In this study, we attempted to test the hypothesis that chondrogenesis and osteogenesis are linked into one continuous developmental and lineage defined biological process, using multiple animal models combined with the confocal imaging technique. Our data showed that the direct transformation and lineage progression of chondrocytes into osteoblasts and osteocytes occurs in both the growth plate and the articular subchondral bone during bone growth and remodeling, supporting the biological significance of chondrocytes over the entire mouse skeletal lifespan. We also demonstrated that deleting Bmpr1a in early chondrocytes leads to severe defects in the skeleton with complete lack of metaphyses, delayed and malformed epiphyses, and thinned cortical bone, implying the potential role of chondrocytes in periosteal bone expansion. However, removing Bmpr1a in early osteoblasts results in no major change in the overall bone shape but an increase in osteoblast differentiation and mineralization, leading to a dramatic increase in bone volume. Our data support a new theory that chondrogenesis (phase one) and osteogenesis (phase two) are one continuous biological process during endochondral bone formation and remodeling, in which Bmpr1a signaling in chondrocytes is necessary for the formation of a pool or niche of osteoprogenitors that then contributes in a major way to overall bone formation and growth.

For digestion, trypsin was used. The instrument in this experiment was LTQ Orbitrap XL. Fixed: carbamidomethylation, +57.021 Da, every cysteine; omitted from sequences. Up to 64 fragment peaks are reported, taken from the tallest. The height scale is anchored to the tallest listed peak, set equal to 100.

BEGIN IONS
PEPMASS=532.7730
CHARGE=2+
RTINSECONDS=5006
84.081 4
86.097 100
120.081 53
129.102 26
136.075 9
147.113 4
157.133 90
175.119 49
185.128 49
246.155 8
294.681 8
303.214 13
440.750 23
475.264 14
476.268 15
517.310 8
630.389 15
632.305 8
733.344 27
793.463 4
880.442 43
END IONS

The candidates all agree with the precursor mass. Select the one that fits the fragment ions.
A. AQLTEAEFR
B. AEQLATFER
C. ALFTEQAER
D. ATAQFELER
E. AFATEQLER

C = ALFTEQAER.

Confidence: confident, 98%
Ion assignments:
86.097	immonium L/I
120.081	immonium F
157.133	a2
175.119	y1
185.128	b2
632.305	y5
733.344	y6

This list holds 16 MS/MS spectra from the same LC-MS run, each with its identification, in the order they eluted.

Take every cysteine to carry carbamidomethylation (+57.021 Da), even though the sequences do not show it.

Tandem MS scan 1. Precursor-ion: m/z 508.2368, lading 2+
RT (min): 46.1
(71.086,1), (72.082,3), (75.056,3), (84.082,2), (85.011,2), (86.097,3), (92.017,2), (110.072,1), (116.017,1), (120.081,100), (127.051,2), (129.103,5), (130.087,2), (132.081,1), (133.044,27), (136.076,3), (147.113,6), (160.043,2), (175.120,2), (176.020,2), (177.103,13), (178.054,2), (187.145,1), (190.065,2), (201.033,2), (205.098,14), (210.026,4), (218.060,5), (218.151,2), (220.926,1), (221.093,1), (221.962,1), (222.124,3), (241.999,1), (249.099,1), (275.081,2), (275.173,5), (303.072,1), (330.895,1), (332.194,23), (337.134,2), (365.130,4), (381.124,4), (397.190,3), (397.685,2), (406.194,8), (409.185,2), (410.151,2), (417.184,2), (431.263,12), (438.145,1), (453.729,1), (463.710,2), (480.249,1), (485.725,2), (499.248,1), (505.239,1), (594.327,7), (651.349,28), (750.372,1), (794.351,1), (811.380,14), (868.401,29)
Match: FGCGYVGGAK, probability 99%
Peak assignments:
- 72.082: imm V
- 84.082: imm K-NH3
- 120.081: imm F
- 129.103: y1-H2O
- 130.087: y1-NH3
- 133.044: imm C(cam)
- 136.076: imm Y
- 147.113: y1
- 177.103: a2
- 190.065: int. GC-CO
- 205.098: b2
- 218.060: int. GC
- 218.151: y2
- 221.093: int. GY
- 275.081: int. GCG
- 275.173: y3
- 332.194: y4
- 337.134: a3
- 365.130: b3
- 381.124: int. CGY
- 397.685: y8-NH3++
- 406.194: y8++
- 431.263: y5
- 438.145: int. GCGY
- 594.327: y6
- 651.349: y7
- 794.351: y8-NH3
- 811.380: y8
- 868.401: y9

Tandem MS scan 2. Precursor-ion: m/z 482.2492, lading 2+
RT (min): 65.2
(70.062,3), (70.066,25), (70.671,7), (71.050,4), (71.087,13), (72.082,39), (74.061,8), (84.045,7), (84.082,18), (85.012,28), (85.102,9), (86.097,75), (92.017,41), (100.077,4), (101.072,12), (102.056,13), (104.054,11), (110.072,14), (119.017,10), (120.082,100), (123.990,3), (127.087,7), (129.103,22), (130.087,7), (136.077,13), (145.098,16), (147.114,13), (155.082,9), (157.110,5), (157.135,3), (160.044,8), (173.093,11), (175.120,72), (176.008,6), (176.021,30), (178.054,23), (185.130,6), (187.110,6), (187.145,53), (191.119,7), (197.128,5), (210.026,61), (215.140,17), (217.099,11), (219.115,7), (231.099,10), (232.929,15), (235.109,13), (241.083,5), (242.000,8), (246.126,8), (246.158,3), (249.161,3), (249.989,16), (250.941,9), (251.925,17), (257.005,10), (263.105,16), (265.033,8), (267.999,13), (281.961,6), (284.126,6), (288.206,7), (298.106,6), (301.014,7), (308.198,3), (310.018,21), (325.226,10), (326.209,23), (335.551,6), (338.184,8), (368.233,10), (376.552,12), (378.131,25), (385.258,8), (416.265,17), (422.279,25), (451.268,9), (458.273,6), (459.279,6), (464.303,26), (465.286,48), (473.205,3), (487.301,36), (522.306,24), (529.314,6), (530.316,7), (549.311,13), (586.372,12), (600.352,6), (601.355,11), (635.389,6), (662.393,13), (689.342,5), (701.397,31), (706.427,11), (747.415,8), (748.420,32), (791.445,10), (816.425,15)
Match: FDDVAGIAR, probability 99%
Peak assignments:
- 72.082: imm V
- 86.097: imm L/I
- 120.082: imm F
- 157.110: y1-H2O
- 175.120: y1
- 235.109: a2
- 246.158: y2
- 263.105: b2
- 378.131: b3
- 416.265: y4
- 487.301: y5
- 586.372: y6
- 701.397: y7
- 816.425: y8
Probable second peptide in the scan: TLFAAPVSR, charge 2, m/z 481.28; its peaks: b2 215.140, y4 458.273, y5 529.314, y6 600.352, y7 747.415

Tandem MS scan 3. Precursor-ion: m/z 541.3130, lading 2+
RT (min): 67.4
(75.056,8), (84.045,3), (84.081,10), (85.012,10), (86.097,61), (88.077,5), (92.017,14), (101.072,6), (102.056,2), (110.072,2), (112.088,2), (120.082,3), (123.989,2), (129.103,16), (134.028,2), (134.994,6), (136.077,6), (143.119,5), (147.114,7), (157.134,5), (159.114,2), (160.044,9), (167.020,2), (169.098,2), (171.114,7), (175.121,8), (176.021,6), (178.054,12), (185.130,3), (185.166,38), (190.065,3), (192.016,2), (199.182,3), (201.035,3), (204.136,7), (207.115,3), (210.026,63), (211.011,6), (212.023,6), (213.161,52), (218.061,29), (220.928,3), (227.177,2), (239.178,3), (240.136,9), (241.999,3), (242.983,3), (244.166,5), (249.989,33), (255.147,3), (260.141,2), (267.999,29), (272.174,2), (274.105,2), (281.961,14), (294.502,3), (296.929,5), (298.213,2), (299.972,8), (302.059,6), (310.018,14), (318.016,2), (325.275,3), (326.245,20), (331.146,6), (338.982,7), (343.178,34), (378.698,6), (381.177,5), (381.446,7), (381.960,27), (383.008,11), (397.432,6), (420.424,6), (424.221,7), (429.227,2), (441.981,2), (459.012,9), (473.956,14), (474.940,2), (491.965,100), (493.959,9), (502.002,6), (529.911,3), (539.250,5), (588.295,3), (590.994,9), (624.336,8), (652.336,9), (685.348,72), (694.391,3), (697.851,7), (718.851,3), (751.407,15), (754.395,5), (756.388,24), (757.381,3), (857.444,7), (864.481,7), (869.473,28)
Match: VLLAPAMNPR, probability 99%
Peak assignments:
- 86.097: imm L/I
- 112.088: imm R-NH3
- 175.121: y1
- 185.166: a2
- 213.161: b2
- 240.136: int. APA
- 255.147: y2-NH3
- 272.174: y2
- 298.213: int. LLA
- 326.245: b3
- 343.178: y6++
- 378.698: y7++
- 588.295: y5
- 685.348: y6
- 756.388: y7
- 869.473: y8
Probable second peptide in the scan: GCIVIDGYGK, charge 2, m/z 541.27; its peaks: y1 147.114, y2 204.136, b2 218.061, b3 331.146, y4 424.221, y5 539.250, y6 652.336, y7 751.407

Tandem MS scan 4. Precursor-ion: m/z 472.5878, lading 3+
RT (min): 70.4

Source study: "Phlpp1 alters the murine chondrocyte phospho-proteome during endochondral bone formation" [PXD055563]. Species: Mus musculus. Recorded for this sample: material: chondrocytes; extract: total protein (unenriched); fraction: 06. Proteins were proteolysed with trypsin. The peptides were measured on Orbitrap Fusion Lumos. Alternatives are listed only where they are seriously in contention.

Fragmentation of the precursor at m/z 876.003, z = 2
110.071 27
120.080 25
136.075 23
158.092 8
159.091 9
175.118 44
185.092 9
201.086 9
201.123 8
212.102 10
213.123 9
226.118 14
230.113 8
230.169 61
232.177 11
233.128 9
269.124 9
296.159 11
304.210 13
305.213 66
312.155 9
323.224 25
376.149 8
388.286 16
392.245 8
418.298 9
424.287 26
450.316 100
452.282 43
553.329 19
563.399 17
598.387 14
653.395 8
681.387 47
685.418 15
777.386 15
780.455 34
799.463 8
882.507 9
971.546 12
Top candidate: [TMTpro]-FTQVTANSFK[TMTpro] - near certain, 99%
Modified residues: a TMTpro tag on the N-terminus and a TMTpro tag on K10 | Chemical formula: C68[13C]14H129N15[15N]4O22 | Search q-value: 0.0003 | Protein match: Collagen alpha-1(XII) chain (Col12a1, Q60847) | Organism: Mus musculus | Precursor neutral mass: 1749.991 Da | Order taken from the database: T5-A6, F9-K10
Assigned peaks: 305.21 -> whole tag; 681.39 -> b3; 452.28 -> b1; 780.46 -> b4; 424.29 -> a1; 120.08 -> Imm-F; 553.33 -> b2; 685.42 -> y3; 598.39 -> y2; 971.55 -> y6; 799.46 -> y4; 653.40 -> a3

Deleting Bmpr1a in chondrocytes leads to malformed epiphyses and absence of metaphyses
Here we propose that chondrogenesis and osteogenesis are essentially one continuous biological process, such that the disruption of chondrogenesis necessarily impairs osteogenesis. To test this hypothesis, we first deleted Bmpr1a, an essential molecule required for both embryonic and postnatal chondrogenesis18,19,20, and activated Rosa tomato in chondrocytes using the Acan-Cre ERT2 at postnatal day 3 (P3, one-time tamoxifen injection). These null mice displayed short and malformed skeletons (Fig. S1), confirming our previous findings that Bmpr1a is required for postnatal skeleton formation20. Furthermore, H&E-toluidine blue staining showed a nearly complete lack of hypertrophic chondrocytes in the cKO growth plate and trabecular bone at metaphysis 7 days after the Cre event was activated (Fig. S2).